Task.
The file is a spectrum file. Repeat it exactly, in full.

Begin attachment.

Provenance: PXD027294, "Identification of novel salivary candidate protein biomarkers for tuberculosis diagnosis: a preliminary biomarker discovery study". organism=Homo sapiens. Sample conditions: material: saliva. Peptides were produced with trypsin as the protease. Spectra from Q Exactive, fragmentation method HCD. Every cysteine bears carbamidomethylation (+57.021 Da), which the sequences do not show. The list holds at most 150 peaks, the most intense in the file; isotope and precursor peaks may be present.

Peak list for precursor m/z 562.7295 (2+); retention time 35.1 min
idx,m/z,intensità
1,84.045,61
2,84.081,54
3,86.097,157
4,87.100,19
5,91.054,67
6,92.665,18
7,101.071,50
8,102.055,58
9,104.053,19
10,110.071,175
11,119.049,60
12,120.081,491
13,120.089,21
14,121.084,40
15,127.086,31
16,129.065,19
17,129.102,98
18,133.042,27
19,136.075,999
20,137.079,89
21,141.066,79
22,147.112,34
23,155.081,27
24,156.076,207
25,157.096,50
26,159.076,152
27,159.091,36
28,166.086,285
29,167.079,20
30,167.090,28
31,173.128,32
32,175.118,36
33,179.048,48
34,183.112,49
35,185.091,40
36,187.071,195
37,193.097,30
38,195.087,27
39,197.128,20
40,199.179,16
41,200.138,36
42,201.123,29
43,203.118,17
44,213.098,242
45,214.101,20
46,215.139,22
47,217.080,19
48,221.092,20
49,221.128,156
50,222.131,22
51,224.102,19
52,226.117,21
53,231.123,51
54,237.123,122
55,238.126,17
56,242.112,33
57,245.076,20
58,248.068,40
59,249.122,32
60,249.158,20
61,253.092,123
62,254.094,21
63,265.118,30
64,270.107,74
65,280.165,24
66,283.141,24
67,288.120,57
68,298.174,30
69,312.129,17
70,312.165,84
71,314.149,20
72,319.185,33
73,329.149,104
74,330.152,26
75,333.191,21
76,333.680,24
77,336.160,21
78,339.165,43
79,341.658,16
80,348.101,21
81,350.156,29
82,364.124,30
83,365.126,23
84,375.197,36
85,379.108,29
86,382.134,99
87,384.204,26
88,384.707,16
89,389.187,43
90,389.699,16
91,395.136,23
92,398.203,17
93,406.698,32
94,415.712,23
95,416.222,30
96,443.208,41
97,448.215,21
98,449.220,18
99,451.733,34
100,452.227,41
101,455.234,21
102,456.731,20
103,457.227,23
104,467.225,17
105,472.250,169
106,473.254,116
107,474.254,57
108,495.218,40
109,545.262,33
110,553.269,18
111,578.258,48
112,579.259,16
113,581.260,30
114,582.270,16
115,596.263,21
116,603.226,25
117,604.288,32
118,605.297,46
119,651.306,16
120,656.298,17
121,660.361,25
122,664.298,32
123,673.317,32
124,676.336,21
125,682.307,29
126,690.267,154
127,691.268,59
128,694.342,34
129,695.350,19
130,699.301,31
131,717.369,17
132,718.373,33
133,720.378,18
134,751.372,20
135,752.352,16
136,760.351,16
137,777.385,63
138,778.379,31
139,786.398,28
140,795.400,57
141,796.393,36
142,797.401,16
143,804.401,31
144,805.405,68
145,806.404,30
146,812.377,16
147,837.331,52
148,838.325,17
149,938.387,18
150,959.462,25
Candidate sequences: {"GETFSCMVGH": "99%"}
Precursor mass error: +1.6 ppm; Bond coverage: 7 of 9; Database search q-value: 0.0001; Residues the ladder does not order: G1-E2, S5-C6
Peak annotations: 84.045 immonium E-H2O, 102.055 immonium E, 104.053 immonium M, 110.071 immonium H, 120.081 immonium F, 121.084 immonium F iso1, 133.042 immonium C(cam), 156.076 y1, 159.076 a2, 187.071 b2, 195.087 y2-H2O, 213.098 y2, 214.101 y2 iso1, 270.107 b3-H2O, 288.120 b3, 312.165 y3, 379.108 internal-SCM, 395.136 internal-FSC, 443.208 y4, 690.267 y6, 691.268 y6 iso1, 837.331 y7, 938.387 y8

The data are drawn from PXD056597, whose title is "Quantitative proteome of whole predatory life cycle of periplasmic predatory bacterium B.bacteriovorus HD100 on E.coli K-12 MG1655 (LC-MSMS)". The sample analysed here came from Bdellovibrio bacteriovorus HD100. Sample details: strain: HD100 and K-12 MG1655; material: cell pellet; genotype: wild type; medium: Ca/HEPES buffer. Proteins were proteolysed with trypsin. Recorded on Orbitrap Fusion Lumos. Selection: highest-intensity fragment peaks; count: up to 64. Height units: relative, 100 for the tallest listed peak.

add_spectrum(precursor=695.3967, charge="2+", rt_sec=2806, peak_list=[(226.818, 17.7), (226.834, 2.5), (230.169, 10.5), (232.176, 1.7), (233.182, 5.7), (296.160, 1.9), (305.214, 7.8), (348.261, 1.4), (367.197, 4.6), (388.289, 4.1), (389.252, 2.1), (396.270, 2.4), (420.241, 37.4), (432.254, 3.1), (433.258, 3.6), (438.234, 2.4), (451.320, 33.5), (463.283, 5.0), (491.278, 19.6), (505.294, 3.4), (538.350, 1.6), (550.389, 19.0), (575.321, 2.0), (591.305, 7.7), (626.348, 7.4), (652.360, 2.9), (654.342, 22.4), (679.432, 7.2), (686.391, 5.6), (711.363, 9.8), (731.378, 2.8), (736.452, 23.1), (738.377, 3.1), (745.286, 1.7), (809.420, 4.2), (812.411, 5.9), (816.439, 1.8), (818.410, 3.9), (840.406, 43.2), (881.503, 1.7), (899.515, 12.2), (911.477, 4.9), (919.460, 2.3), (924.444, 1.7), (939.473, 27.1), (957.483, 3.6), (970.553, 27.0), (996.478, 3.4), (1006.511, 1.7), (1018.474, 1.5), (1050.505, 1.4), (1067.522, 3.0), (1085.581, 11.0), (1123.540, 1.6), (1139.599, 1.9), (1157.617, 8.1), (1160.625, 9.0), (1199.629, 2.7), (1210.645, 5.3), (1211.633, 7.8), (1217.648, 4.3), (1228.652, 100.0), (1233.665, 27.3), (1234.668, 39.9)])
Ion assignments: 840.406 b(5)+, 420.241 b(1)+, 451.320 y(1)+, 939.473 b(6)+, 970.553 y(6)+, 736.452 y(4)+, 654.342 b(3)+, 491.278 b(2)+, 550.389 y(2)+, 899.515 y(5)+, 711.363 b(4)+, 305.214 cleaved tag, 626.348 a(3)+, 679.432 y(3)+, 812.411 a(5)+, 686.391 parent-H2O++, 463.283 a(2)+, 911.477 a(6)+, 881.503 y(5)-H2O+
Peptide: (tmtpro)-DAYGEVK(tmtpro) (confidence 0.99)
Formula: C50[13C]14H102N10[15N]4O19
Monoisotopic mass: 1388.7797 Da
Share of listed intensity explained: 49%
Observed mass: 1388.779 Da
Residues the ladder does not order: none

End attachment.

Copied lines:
Provenance: PXD027294, "Identification of novel salivary candidate protein biomarkers for tuberculosis diagnosis: a preliminary biomarker discovery study". organism=Homo sapiens. Sample conditions: material: saliva. Peptides were produced with trypsin as the protease. Spectra from Q Exactive, fragmentation method HCD. Every cysteine bears carbamidomethylation (+57.021 Da), which the sequences do not show. The list holds at most 150 peaks, the most intense in the file; isotope and precursor peaks may be present.

Peak list for precursor m/z 562.7295 (2+); retention time 35.1 min
idx,m/z,intensità
1,84.045,61
2,84.081,54
3,86.097,157
4,87.100,19
5,91.054,67
6,92.665,18
7,101.071,50
8,102.055,58
9,104.053,19
10,110.071,175
11,119.049,60
12,120.081,491
13,120.089,21
14,121.084,40
15,127.086,31
16,129.065,19
17,129.102,98
18,133.042,27
19,136.075,999
20,137.079,89
21,141.066,79
22,147.112,34
23,155.081,27
24,156.076,207
25,157.096,50
26,159.076,152
27,159.091,36
28,166.086,285
29,167.079,20
30,167.090,28
31,173.128,32
32,175.118,36
33,179.048,48
34,183.112,49
35,185.091,40
36,187.071,195
37,193.097,30
38,195.087,27
39,197.128,20
40,199.179,16
41,200.138,36
42,201.123,29
43,203.118,17
44,213.098,242
45,214.101,20
46,215.139,22
47,217.080,19
48,221.092,20
49,221.128,156
50,222.131,22
51,224.102,19
52,226.117,21
53,231.123,51
54,237.123,122
55,238.126,17
56,242.112,33
57,245.076,20
58,248.068,40
59,249.122,32
60,249.158,20
61,253.092,123
62,254.094,21
63,265.118,30
64,270.107,74
65,280.165,24
66,283.141,24
67,288.120,57
68,298.174,30
69,312.129,17
70,312.165,84
71,314.149,20
72,319.185,33
73,329.149,104
74,330.152,26
75,333.191,21
76,333.680,24
77,336.160,21
78,339.165,43
79,341.658,16
80,348.101,21
81,350.156,29
82,364.124,30
83,365.126,23
84,375.197,36
85,379.108,29
86,382.134,99
87,384.204,26
88,384.707,16
89,389.187,43
90,389.699,16
91,395.136,23
92,398.203,17
93,406.698,32
94,415.712,23
95,416.222,30
96,443.208,41
97,448.215,21
98,449.220,18
99,451.733,34
100,452.227,41
101,455.234,21
102,456.731,20
103,457.227,23
104,467.225,17
105,472.250,169
106,473.254,116
107,474.254,57
108,495.218,40
109,545.262,33
110,553.269,18
111,578.258,48
112,579.259,16
113,581.260,30
114,582.270,16
115,596.263,21
116,603.226,25
117,604.288,32
118,605.297,46
119,651.306,16
120,656.298,17
121,660.361,25
122,664.298,32
123,673.317,32
124,676.336,21
125,682.307,29
126,690.267,154
127,691.268,59
128,694.342,34
129,695.350,19
130,699.301,31
131,717.369,17
132,718.373,33
133,720.378,18
134,751.372,20
135,752.352,16
136,760.351,16
137,777.385,63
138,778.379,31
139,786.398,28
140,795.400,57
141,796.393,36
142,797.401,16
143,804.401,31
144,805.405,68
145,806.404,30
146,812.377,16
147,837.331,52
148,838.325,17
149,938.387,18
150,959.462,25
Candidate sequences: {"GETFSCMVGH": "99%"}
Precursor mass error: +1.6 ppm; Bond coverage: 7 of 9; Database search q-value: 0.0001; Residues the ladder does not order: G1-E2, S5-C6
Peak annotations: 84.045 immonium E-H2O, 102.055 immonium E, 104.053 immonium M, 110.071 immonium H, 120.081 immonium F, 121.084 immonium F iso1, 133.042 immonium C(cam), 156.076 y1, 159.076 a2, 187.071 b2, 195.087 y2-H2O, 213.098 y2, 214.101 y2 iso1, 270.107 b3-H2O, 288.120 b3, 312.165 y3, 379.108 internal-SCM, 395.136 internal-FSC, 443.208 y4, 690.267 y6, 691.268 y6 iso1, 837.331 y7, 938.387 y8

The data are drawn from PXD056597, whose title is "Quantitative proteome of whole predatory life cycle of periplasmic predatory bacterium B.bacteriovorus HD100 on E.coli K-12 MG1655 (LC-MSMS)". The sample analysed here came from Bdellovibrio bacteriovorus HD100. Sample details: strain: HD100 and K-12 MG1655; material: cell pellet; genotype: wild type; medium: Ca/HEPES buffer. Proteins were proteolysed with trypsin. Recorded on Orbitrap Fusion Lumos. Selection: highest-intensity fragment peaks; count: up to 64. Height units: relative, 100 for the tallest listed peak.

add_spectrum(precursor=695.3967, charge="2+", rt_sec=2806, peak_list=[(226.818, 17.7), (226.834, 2.5), (230.169, 10.5), (232.176, 1.7), (233.182, 5.7), (296.160, 1.9), (305.214, 7.8), (348.261, 1.4), (367.197, 4.6), (388.289, 4.1), (389.252, 2.1), (396.270, 2.4), (420.241, 37.4), (432.254, 3.1), (433.258, 3.6), (438.234, 2.4), (451.320, 33.5), (463.283, 5.0), (491.278, 19.6), (505.294, 3.4), (538.350, 1.6), (550.389, 19.0), (575.321, 2.0), (591.305, 7.7), (626.348, 7.4), (652.360, 2.9), (654.342, 22.4), (679.432, 7.2), (686.391, 5.6), (711.363, 9.8), (731.378, 2.8), (736.452, 23.1), (738.377, 3.1), (745.286, 1.7), (809.420, 4.2), (812.411, 5.9), (816.439, 1.8), (818.410, 3.9), (840.406, 43.2), (881.503, 1.7), (899.515, 12.2), (911.477, 4.9), (919.460, 2.3), (924.444, 1.7), (939.473, 27.1), (957.483, 3.6), (970.553, 27.0), (996.478, 3.4), (1006.511, 1.7), (1018.474, 1.5), (1050.505, 1.4), (1067.522, 3.0), (1085.581, 11.0), (1123.540, 1.6), (1139.599, 1.9), (1157.617, 8.1), (1160.625, 9.0), (1199.629, 2.7), (1210.645, 5.3), (1211.633, 7.8), (1217.648, 4.3), (1228.652, 100.0), (1233.665, 27.3), (1234.668, 39.9)])
Ion assignments: 840.406 b(5)+, 420.241 b(1)+, 451.320 y(1)+, 939.473 b(6)+, 970.553 y(6)+, 736.452 y(4)+, 654.342 b(3)+, 491.278 b(2)+, 550.389 y(2)+, 899.515 y(5)+, 711.363 b(4)+, 305.214 cleaved tag, 626.348 a(3)+, 679.432 y(3)+, 812.411 a(5)+, 686.391 parent-H2O++, 463.283 a(2)+, 911.477 a(6)+, 881.503 y(5)-H2O+
Peptide: (tmtpro)-DAYGEVK(tmtpro) (confidence 0.99)
Formula: C50[13C]14H102N10[15N]4O19
Monoisotopic mass: 1388.7797 Da
Share of listed intensity explained: 49%
Observed mass: 1388.779 Da
Residues the ladder does not order: none